Evil Genius Games Sues Netflix Over 'Rebel Moon' Roleplaying Game

TTRPG cancelled over alleged confidentiality breaches results in lawsuit.

Evil Genius Games--creators of the d20 Modern-inspired Everyday Heroes RPG, with its licensed settings such as The Crow, KingL Skull Island, Pacific Rim, Highlander, and more--was all set to release a tabletop RPG based on Zack Snyder's upcoming movie Rebel Moon until the contract was cancelled by the streaming company over alleged confidentiality breaches. Evil Genius is suing Netflix for breach of contract.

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Rebel Moon, which comes out later this year, is a space opera movie featuring a peaceful moon defending itself against tyrannical invaders.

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The contract was cancelled back in May 2023, at which point Evil Genius had nearly completed the TTRPG design, with the Player's Guide and GM's Guide fully written and a 'world bible' for the setting created; the latter is an internal developer tool, which other franchises use also.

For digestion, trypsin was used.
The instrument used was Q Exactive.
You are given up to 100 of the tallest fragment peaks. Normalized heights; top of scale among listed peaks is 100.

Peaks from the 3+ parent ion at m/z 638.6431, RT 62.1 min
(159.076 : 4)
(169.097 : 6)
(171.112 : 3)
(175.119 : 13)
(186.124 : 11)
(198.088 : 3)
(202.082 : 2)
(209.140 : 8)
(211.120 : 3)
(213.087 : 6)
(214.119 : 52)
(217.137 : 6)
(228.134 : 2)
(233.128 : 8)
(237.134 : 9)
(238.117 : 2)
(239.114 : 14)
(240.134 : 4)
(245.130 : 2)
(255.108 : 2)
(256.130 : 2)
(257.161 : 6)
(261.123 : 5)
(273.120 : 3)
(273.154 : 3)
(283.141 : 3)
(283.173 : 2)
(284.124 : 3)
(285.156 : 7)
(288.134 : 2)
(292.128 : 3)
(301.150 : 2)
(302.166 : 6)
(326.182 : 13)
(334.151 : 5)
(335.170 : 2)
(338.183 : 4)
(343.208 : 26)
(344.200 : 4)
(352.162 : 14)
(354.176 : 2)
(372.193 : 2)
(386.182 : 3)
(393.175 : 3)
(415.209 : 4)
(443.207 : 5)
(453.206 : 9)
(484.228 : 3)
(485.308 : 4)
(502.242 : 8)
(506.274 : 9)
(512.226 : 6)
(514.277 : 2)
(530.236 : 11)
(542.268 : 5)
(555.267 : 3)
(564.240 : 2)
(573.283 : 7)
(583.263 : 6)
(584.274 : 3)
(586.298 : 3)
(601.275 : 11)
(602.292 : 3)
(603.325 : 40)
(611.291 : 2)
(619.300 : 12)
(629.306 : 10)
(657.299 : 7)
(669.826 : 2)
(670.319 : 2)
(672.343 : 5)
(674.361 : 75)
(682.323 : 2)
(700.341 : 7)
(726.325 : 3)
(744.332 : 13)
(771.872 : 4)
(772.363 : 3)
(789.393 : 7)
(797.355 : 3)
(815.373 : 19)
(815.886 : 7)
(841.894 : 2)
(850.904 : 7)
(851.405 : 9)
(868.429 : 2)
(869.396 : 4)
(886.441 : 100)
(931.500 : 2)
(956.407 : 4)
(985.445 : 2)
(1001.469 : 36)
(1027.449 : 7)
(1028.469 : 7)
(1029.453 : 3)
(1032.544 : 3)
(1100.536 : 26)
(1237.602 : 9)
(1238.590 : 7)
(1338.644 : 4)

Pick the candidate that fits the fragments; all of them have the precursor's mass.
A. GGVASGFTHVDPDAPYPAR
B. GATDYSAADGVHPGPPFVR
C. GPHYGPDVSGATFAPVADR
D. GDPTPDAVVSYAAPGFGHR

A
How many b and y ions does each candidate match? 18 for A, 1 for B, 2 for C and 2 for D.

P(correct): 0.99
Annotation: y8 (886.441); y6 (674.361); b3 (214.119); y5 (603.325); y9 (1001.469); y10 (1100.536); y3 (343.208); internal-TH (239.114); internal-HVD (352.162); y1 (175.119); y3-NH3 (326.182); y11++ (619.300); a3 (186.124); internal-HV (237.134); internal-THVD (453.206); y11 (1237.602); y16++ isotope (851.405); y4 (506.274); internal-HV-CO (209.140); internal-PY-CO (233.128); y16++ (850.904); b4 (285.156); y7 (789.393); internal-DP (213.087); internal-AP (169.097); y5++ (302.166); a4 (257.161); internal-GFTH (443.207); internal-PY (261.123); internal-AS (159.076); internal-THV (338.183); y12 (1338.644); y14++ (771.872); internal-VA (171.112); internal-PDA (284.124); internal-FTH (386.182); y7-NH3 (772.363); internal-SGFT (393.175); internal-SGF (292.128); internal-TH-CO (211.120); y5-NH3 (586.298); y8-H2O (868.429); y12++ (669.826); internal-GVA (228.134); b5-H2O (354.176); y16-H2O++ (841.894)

The termination is based on alleged confidentiality breaches. In addition, Netflix has asserted ownership of the world bible, which constitutes significant work undertaken by Evil Genius. The streaming company did offer to pay for that work--to the tune of $50,000--but Evil Genius did not accept that offer.

Snyder has also indicated that the contents of the world bible would be incorporated into future cinematic and video game properties.

Gizmodo spoke to Evil Genius and has more information. Additionally, Evil Genius has put up a web page about the situation.

I've since received an email from Evil Genius, and they have made a press release:


LOS ANGELES – (Sept. 28, 2023) – Evil Genius Games today sued Netflix for wrongfully terminating Evil Genius’ contract to create a tabletop role-playing game (TTRPG) for the widely anticipated Rebel Moon film franchise by Zack Snyder. The lawsuit was filed in U.S. District Court in the Central District of California.

Snyder, the acclaimed director of action and science fiction films, revealed in a podcast in March 2023 that a TTRPG based on Rebel Moon was in the works, lauding the work of Evil Genius’ team of creators.